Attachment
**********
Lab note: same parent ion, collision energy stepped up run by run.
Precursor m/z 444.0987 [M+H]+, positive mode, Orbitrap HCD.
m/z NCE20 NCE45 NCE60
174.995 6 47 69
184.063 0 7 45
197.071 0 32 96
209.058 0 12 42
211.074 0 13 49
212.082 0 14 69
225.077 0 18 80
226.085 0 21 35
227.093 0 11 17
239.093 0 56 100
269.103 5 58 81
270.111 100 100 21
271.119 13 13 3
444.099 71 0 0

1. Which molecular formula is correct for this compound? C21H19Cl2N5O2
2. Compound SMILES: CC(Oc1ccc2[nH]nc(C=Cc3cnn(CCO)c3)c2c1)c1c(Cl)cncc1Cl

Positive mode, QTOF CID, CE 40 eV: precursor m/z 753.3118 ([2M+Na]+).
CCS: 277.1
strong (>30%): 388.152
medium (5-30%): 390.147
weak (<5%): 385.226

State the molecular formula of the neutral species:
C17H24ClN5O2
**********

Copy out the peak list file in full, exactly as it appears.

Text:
Lab note: same parent ion, collision energy stepped up run by run.
Precursor m/z 444.0987 [M+H]+, positive mode, Orbitrap HCD.
m/z NCE20 NCE45 NCE60
174.995 6 47 69
184.063 0 7 45
197.071 0 32 96
209.058 0 12 42
211.074 0 13 49
212.082 0 14 69
225.077 0 18 80
226.085 0 21 35
227.093 0 11 17
239.093 0 56 100
269.103 5 58 81
270.111 100 100 21
271.119 13 13 3
444.099 71 0 0

1. Which molecular formula is correct for this compound? C21H19Cl2N5O2
2. Compound SMILES: CC(Oc1ccc2[nH]nc(C=Cc3cnn(CCO)c3)c2c1)c1c(Cl)cncc1Cl

Positive mode, QTOF CID, CE 40 eV: precursor m/z 753.3118 ([2M+Na]+).
CCS: 277.1
strong (>30%): 388.152
medium (5-30%): 390.147
weak (<5%): 385.226

State the molecular formula of the neutral species:
C17H24ClN5O2